Arizona State University College of Liberal Arts and Sciences
Chicana and Chicano StudiesLatino Health Issues

Stuttering and the Bilingual Latino Child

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When parents first begins to notice the initial signs and behaviors of stuttering in their child, they often decide that teaching their child more than one language is not a good idea. However, it is important for these parents to first consider some research and information about children who stutter and are bilingual before making this decision. In order to understand who is at risk of stuttering, we must first look at the facts.

Statistics on Stuttering

• Boys are five times more likely to stutter than girls.
• Over one million people stutter.
• Early intervention can provide a cure for stuttering.
• Many people do not stutter when they whisper or sing, but no one is quite sure why.
• Most childhood stutters will not continue to stutter into adulthood.
• About 75% of preschoolers who begin to stutter will eventually stop.
• Less than 1 percent of adults stutter.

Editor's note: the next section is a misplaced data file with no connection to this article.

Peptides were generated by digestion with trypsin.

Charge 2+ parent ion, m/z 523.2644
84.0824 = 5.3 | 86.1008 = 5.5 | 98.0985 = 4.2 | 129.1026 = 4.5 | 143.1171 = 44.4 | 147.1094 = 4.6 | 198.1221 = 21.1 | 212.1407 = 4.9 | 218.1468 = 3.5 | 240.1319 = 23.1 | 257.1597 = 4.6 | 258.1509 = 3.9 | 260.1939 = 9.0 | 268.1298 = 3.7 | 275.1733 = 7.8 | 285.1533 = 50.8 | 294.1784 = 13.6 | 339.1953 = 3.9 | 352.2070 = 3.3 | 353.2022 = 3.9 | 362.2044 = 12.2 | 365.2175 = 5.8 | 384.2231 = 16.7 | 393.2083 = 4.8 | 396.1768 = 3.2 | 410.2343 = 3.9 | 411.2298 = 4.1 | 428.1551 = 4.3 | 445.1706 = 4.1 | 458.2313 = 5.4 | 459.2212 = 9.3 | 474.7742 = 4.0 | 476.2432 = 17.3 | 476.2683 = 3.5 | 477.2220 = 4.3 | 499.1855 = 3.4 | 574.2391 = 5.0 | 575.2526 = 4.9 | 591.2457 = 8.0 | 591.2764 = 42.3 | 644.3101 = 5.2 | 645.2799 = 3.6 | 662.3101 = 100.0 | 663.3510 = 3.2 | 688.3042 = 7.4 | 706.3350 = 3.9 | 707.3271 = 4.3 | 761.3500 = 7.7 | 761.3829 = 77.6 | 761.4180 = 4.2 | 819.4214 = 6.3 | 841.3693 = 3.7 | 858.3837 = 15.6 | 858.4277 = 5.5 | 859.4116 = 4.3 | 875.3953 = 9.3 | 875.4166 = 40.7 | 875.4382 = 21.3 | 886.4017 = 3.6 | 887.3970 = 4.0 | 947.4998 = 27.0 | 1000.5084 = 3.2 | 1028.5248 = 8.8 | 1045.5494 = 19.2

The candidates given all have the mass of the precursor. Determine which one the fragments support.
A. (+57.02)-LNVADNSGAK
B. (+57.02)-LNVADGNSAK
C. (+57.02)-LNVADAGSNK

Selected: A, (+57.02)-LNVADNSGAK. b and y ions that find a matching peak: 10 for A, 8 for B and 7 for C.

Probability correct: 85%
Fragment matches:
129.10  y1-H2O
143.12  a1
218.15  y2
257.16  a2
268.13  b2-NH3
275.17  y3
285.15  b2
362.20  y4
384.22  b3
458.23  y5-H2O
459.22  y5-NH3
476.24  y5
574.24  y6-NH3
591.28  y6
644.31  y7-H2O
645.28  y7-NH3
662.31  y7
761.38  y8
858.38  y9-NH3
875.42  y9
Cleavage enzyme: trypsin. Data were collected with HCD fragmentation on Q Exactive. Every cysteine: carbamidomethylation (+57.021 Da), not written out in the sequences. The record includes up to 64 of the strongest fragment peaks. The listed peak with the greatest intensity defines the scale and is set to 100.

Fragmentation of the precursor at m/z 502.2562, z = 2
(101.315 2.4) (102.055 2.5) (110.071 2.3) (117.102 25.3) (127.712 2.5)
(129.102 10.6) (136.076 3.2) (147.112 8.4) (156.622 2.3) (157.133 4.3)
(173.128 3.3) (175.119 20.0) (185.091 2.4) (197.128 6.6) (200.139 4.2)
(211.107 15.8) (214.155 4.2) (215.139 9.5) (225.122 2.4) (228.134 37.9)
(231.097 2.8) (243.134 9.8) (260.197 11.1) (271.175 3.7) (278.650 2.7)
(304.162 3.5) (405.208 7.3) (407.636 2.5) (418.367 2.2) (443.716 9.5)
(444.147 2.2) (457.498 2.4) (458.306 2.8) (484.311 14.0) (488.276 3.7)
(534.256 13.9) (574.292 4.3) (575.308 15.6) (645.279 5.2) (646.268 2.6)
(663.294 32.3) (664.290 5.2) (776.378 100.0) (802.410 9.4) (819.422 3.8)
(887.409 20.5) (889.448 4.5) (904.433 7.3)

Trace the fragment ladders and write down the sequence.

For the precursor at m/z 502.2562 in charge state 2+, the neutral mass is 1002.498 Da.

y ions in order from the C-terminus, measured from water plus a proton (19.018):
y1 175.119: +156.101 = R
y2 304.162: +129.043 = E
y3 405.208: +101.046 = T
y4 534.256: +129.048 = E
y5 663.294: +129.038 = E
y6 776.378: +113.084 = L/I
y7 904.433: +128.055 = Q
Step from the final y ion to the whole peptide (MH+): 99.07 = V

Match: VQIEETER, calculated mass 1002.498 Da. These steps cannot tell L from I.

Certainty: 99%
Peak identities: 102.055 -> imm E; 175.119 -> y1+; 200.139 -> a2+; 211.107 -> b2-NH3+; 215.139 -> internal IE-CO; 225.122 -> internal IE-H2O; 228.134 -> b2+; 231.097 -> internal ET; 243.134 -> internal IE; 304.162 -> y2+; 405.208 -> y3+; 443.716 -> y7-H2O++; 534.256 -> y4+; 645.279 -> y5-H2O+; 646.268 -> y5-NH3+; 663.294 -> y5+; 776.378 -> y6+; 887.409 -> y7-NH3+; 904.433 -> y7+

• At least a half million people in the United States who are bilingual also stutter.
• Statesman Winston Churchill, actress Marilyn Monroe, and writer Lewis Carroll all stuttered

Will teaching my child more than one language cause them to stutter?
There is no proven research that teaching a child more than one language at the same time will increase their chances of stuttering when speaking. However, when providing treatment to the child, it is best to use their first language.

Latino boy doing arts and crafts

If your child’s language is not developing appropriately for his/her age or you begin to notice the beginning signs/behaviors of a stuttering child, it is important to seek advice from a speech pathologist and hold off on the introduction of an additional language until after age six. Some research suggests that introducing a second language as late as or even after age six can result in increasing their skill in mastering both languages without stuttering.

Accessibility | Privacy | ASU Disclaimer This site was created by Raeannon Murrieta in fulfillment of requirements for the course TCL 323 : Latino Health Issues taught by Dr. Szkupinski Quiroga at Arizona State University, Fall 2009.